Communications systems such as the Internet and the telephone system (which is morphing into the Internet) are perhaps the largest and most complex distributed systems ever built. The degrees of interconnection and interaction, the fine-grain timing of these interactions, the decentralised control, and the lack of trust among the parts raise fundamental questions about stability and predictability of behaviour. There is beginning to emerge some relevant theories of highly distributed complex systems, some of which have roots in control theory and some of which draw on analogies with biological systems. We should take advantage of this work in this redesign, to improve our chances that we come as close as possible to the best levels of availability and resilience. There may be other important contributions from the theory community, for example, the use of game theory to explore issues of incentives in design of protocols for interconnection among competing Internet Service Providers. This is a chance for CISE to engage members of the theory community in this program.

My review of this stuff is colored by an assumption about the way research and large scale agency funding interact in the real work of academic politics. Specifically I believe that, in most cases, the monies go to funding managers and others with established reputations but no contributions to make beyond doing more of whatever they did to get established.

When push comes to shove, i.e. when the research papers come due, the work gets turned over to graduate students and untenured faculty, some of whom then make real breakthroughs.

Quite often those breakthroughs seem anti-thetical to the promises made in the funding proposals and therefore develop in opposition to the nominal purpose of the research - creating apparent conflicts that last until well after project sign-off, but ultimately form the basis for new directions in both practice and theory.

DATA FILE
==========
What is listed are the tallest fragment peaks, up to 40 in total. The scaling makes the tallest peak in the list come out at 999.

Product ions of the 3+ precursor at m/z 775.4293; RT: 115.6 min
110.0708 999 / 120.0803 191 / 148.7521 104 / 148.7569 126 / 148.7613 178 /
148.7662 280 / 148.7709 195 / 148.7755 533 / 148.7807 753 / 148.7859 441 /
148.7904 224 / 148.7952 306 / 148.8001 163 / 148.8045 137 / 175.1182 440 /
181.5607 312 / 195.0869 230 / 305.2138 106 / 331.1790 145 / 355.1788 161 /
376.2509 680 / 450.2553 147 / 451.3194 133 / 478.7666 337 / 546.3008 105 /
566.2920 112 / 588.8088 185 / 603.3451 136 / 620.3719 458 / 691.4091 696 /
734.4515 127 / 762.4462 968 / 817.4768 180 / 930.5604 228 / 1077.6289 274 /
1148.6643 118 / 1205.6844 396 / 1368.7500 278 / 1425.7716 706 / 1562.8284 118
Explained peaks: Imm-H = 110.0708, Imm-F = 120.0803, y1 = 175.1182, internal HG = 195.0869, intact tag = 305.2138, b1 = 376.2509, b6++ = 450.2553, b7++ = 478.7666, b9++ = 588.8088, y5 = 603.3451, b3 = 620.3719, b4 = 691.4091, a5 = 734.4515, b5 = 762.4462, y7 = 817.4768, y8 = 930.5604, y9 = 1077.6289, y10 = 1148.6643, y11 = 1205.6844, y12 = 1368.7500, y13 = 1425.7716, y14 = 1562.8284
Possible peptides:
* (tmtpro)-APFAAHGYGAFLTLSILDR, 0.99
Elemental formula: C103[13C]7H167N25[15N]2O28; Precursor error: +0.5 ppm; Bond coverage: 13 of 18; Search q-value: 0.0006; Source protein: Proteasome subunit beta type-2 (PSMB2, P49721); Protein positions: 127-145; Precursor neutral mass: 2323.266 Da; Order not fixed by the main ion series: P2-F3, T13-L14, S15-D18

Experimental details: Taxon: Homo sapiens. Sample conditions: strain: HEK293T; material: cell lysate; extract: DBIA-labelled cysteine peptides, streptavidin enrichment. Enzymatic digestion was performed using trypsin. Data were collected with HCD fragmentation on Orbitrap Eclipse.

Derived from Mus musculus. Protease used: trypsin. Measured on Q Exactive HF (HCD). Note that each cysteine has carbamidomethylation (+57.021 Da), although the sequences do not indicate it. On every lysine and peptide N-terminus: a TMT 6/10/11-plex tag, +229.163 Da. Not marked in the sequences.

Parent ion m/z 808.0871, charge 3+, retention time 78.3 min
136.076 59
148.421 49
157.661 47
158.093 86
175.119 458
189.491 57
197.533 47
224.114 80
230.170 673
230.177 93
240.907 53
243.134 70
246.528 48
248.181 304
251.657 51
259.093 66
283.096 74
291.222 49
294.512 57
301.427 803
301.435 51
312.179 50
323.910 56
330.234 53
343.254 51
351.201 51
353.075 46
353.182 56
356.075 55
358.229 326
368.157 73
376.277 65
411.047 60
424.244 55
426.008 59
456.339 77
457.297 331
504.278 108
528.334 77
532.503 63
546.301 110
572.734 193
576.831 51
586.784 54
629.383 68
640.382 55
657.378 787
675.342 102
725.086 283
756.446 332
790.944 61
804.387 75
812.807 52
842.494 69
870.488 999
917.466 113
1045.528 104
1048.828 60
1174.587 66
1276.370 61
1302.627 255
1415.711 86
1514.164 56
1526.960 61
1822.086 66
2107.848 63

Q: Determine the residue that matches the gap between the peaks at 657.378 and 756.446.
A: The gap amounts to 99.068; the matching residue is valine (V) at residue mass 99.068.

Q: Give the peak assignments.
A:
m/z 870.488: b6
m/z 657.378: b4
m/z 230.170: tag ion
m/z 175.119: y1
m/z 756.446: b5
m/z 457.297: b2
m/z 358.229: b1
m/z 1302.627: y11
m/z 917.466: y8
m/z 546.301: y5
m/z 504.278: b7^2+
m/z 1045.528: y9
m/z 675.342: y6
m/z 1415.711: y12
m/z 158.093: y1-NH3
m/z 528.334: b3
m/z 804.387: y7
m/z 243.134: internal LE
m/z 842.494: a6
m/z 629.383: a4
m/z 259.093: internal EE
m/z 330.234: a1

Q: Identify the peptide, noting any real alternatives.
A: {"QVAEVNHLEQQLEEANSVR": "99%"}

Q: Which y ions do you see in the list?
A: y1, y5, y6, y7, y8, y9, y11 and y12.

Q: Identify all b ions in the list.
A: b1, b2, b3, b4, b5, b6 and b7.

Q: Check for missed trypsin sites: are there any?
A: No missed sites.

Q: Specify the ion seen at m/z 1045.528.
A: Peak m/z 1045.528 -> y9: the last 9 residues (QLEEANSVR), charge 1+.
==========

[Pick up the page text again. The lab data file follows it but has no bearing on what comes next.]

In this case the monies seem premised on the idea that improving the internet requires three things: bigger pipes, more content convergence, and tighter controls including end to end cryptology and an end to the lawlessness enabled by the peer to peer communications model.

Of these, the first two are continuations of present trends - trends it's hard to see changing any time soon.

It's that third one: the end of the open communications model, that combines threat with promise and is therefore worth talking about. Basically what the proponents seem to be saying is what any good corporate auditor would say: for communications to be meaningful, the receiver has to know who the sender is, what authority the person operates under, and what personal or organisational value to attach to that person's communication - and, implicitly, that it's perfectly ok to trust a choke point authority to enforce the accuracy of this information.

My problem is that I think this is reasonable within a business hierarchy established to pursue a common purpose - but that the recent actions of the communist Chinese government in cracking down on seditious person to person communication among its subjects illustrates everything that's wrong with applying these ideas across the broader communications networks of the world.

Paul Murphy wrote and published The Unix Guide to Defenestration. Murphy is a 25-year veteran of the I.T. consulting industry, specializing in Unix and Unix-related management issues.